The grief and mourning process can become especially complicated with professional counselors and pastors when they experience the loss of clients and congregants. It is not the grief itself that people experience that is abnormal, their experience of grief is their experience of grief; it is the mourning process where there is something that is impeding the mourning process (Worden, 2009).
A type of grief that could impede the mourning process is called disenfranchised grief. This form of grief refers to those losses in a mourner’s life of relationships that are not socially sanctioned, openly acknowledged, or publically mourned (Doka, 1989; Worden, 2009). Because safeguarding the integrity of the counselor-client relationship or the pastor-congregant relationship and practicing in a competent and ethical manner is vital the role of professional counselor and pastor (i.e., confidentiality and privacy), openly or publically mourning the loss that includes expressing the pain and emotion of the death of a client or congregant could be challenging or even complicated.
The Good News
The Good News is that the Lord does not want His people, including professional counselors and pastors, to have to go through this painful process. “For to us a child is born, to us a son is given, and the government will be on his shoulders. And he will be called Wonderful Counselor, Mighty God, Everlasting Father, Prince of Peace” (Isa 9:6). Our Wonderful Counselor, our Father God is compassionate and has compassion for his children. “In all their distress he too was distressed, and the angel of his presence saved them. In his love and mercy he redeemed them; he lifted them up and carried them all the days of old” (Isa 63:9).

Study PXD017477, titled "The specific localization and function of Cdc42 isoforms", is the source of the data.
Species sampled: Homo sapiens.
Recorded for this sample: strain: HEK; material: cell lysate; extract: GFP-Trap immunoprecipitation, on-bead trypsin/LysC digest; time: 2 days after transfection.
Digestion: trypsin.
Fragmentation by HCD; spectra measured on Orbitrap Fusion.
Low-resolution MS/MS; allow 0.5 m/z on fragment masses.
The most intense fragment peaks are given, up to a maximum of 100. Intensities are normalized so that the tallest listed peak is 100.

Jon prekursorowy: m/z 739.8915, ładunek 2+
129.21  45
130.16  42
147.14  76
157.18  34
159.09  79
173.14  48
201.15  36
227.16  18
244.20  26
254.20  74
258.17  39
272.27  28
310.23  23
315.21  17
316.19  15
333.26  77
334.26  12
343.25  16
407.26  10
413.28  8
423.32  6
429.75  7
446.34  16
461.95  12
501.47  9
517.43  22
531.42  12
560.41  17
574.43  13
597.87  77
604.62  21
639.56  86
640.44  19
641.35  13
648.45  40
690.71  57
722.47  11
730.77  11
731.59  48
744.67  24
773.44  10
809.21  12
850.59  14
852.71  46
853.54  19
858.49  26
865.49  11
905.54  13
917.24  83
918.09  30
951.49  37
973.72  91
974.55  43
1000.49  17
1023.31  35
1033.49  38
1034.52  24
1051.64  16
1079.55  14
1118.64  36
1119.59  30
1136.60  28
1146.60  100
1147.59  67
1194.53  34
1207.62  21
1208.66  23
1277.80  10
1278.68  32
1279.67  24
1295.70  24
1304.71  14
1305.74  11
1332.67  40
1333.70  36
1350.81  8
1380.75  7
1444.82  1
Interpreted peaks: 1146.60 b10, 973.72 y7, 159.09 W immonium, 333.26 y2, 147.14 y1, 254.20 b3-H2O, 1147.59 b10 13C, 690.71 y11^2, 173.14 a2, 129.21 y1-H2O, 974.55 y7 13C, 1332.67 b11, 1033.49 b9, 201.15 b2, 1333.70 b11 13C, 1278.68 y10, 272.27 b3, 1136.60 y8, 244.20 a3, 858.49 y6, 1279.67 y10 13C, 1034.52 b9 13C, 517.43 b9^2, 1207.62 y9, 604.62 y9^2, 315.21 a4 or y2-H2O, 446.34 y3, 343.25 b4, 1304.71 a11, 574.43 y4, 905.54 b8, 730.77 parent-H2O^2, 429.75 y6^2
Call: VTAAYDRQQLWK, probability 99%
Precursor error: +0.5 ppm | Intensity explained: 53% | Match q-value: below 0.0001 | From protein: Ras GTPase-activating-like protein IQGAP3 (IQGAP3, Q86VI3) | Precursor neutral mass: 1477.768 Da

Strategies for Working Through Grief
If you are a professional counselor or pastor, remember, “for God so loved the world that he gave his one and only Son, that whoever believes in him shall not perish but have eternal life” (Jn 3:16). Also, make sure to remember that as you grieve and mourn, to engage in healthy self-care strategies and allow yourself to experience the pain and emotion of the loss while you adjust to a new environment without the deceased and find an enduring connection with the deceased in the midst of embarking on a new life (Worden, 2009).